This will provide stronger hashing than bcrypt() with 12 rounds , as each round in bcrypt() is actually a power of 2 rounds (bcrypt(data, 12) gives you actually total 4096 small rounds if I am not mistaken) .



Oh god, I seriously wanted to reply a big fat "WTF?!" to that post. Biggest crock of bullshit I'd ever read. Why the fuck install an entire virtualized operating system inside a multi-encrypted disk image... that shit doesn't even make any sense; just use the same outer encryption library to create another disk image inside the first layer, which itself is, despite the encryption layer residing on the outside, still encrypting data within a subsequent layer in the same way. Shit just makes me cringe thinking the guy wanted to install multiple OS copies inside multiple layers to produce an illusion of security... it's still protected by a f***ing password. /headdesk

This is just one bad idea, **which I admitted is not the best sollution** in the same topic. But still gives you higher level of security than no virtual machine at all (the attacker has to crack all the layers, which will take time. Also, he has to figure out that there is VM within VM, which he may accidentally not do).

But what is important, this has completely nothing to do with the current discussion.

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September 13, 2011, 08:58:12 AM
 #40


This has nothing to do with the current topic.

I am not listening to you, until you explain what is the difference between bcrypt() and my func. Because i keep stating you have no fuckin idea what you are talking about.

I dare you. Explain that to me. Still waiting.

Also, about earlier post:
Quote from: gene
Look at how easy this is:
Code:
$hash = bcrypt_hash({
                        key_nul => 1,
                        cost => 8,
                        salt => $salt,
                }, $password);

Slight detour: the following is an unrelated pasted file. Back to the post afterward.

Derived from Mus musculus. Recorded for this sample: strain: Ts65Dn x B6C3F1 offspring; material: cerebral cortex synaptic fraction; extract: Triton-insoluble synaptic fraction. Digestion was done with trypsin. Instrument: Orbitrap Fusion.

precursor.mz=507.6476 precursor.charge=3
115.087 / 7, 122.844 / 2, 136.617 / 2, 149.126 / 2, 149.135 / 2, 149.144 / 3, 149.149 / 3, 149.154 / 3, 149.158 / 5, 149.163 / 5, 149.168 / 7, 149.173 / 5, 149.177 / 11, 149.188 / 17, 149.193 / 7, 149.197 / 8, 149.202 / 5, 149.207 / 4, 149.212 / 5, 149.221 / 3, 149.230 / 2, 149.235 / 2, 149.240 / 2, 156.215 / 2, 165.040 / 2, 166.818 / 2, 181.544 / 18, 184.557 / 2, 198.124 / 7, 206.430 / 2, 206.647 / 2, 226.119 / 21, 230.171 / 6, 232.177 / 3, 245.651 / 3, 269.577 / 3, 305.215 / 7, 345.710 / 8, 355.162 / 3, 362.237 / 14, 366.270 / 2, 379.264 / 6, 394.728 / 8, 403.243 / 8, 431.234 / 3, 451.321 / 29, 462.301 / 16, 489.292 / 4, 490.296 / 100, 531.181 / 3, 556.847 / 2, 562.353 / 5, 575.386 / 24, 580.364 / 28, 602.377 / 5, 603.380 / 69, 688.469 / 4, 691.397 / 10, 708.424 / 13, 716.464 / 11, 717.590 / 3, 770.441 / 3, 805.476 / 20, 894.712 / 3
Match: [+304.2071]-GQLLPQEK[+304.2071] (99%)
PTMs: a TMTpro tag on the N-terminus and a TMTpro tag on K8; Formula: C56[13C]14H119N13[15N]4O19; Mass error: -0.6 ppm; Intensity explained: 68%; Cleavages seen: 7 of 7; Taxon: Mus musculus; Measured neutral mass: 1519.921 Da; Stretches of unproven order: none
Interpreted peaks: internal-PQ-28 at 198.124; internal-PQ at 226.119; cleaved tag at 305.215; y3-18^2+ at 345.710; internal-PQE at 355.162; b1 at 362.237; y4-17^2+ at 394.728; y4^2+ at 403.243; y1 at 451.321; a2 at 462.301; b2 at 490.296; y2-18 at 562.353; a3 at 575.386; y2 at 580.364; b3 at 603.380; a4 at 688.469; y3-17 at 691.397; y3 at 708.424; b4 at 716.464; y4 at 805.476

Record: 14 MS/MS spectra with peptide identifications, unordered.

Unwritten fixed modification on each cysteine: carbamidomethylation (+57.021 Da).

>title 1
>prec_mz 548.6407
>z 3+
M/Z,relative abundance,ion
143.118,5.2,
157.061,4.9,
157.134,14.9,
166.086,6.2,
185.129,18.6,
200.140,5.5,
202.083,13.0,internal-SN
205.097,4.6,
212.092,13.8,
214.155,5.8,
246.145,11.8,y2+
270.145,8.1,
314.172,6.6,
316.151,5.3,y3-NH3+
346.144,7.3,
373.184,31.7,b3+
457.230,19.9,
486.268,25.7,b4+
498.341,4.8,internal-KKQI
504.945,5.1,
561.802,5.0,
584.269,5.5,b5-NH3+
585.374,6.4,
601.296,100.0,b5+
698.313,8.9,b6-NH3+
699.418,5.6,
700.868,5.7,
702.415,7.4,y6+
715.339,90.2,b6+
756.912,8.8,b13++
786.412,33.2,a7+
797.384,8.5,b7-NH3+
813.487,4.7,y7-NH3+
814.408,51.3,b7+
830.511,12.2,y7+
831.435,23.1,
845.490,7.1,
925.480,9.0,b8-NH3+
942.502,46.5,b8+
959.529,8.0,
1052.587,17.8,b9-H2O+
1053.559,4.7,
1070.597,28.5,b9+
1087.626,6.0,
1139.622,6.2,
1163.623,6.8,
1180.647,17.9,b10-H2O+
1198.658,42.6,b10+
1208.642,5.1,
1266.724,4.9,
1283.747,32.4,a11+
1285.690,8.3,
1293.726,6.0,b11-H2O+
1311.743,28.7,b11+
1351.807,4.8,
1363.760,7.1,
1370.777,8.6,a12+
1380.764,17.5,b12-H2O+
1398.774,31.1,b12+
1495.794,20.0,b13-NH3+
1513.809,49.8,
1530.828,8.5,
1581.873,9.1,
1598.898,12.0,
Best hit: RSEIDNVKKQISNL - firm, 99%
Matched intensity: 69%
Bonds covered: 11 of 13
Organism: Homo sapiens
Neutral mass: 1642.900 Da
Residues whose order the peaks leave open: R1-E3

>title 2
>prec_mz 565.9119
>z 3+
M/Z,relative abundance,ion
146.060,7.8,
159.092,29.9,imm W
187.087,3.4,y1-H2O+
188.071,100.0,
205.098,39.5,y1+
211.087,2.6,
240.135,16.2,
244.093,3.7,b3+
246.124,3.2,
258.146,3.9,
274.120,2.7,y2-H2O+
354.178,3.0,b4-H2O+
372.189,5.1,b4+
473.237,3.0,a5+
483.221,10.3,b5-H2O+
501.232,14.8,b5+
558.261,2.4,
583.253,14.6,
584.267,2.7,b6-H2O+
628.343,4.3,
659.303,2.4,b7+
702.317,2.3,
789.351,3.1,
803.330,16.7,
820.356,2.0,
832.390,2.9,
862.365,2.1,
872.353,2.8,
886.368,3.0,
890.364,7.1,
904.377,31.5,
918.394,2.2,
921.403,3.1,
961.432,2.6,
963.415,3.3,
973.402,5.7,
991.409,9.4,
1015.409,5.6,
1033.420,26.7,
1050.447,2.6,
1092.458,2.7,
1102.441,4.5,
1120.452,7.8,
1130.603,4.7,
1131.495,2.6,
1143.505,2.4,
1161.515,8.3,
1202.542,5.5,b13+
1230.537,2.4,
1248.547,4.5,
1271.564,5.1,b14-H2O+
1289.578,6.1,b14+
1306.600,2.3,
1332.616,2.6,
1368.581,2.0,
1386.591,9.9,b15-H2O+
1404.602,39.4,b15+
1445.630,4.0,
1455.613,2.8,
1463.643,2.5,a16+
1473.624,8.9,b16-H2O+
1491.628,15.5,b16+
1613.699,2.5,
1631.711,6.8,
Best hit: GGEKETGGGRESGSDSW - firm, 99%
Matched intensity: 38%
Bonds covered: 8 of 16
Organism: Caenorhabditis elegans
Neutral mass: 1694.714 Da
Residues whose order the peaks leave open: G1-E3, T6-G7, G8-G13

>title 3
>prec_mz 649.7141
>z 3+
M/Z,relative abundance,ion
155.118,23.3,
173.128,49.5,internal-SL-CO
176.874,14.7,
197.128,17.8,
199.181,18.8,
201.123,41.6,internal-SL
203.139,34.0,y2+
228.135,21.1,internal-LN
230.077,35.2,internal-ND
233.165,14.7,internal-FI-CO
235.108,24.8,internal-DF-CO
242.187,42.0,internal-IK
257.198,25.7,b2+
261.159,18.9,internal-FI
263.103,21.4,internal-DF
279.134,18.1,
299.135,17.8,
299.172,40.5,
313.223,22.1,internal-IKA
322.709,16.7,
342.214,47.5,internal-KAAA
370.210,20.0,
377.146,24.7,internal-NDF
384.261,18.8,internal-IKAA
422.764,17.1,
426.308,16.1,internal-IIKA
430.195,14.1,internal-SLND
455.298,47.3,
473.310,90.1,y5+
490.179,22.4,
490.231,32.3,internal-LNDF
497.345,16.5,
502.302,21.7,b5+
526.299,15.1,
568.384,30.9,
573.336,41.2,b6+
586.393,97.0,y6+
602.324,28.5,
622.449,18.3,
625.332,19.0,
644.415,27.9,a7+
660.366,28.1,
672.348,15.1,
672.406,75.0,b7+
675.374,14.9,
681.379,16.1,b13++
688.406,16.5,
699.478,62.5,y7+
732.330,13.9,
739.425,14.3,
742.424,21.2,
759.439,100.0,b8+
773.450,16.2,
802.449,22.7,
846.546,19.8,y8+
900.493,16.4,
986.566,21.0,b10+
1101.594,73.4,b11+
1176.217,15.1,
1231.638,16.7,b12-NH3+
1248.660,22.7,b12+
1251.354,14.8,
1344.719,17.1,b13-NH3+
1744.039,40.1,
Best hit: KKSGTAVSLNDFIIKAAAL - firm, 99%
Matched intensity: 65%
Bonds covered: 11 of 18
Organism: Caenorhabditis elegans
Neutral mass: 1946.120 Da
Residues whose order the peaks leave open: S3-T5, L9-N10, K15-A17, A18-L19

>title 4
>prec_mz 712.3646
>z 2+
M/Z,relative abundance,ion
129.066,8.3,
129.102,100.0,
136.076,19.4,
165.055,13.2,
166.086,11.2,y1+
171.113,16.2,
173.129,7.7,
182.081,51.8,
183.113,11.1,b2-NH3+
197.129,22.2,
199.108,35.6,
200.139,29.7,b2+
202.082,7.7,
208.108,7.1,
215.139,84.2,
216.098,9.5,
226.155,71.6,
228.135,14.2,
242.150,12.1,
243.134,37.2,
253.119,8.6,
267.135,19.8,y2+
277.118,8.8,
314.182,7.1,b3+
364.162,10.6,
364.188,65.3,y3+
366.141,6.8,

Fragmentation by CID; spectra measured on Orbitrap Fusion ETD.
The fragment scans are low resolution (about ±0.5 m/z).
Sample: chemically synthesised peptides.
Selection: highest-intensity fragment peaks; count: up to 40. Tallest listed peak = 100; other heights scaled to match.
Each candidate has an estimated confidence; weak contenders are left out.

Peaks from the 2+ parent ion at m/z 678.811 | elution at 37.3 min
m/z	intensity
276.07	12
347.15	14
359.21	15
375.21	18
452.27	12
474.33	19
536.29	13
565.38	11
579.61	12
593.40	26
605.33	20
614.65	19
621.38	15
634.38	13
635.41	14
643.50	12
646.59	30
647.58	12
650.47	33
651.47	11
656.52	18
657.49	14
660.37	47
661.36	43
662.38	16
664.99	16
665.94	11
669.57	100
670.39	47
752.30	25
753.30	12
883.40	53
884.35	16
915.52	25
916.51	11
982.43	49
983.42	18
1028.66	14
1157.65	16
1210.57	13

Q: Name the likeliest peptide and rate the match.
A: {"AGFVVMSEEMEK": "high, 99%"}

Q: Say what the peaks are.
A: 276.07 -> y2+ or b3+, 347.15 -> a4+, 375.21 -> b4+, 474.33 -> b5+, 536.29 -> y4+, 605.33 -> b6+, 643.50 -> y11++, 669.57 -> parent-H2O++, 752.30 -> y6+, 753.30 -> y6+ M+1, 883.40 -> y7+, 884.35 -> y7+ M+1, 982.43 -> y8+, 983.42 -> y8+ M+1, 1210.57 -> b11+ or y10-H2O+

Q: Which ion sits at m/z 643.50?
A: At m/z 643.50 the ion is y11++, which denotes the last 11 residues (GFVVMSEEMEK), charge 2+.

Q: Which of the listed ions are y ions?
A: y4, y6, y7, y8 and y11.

Look how easy this is:
Code:
$hashedPassword = HashPassword::Make($password, 'LEVEL3 SALT', 2048); //Total of 6144 rounds

This will provide stronger hashing than bcrypt() with 12 rounds , as each round in bcrypt() is actually a power of 2 rounds (bcrypt(data, 12) gives you actually total 4096 small rounds if I am not mistaken) .

The "strength" of the hashing is irrelevant (even an 80-bit hash function - used properly - cannot be bruteforced by the current bitcoin network in any reasonable time). The only thing that matters is how long it takes to try one key for an attacker. bcrypt and whatever iterated hashing you're using achieve this in a very different way, and it is hard to compare.

It is true by the way that iterated hashing increases the chances for collisions, but only slightly. As explained in an earlier linked post, NIST recommends PBKDF2 for storing passwords, which is in fact based on salted iterated hashing.

So please stop throwing insults to eachother. Yes, bcrypt() is a very good way for storing passwords, but so it a (well implemented) iterated hashing scheme. Iterated hashing schemes are better researched and used, but bcrypt() is somewhat slower to implement in hardware. If you really want maximal resistance to hardware-assisted attacks, scrypt() may be an even better choice, yet even more recent.

aka sipa, core dev team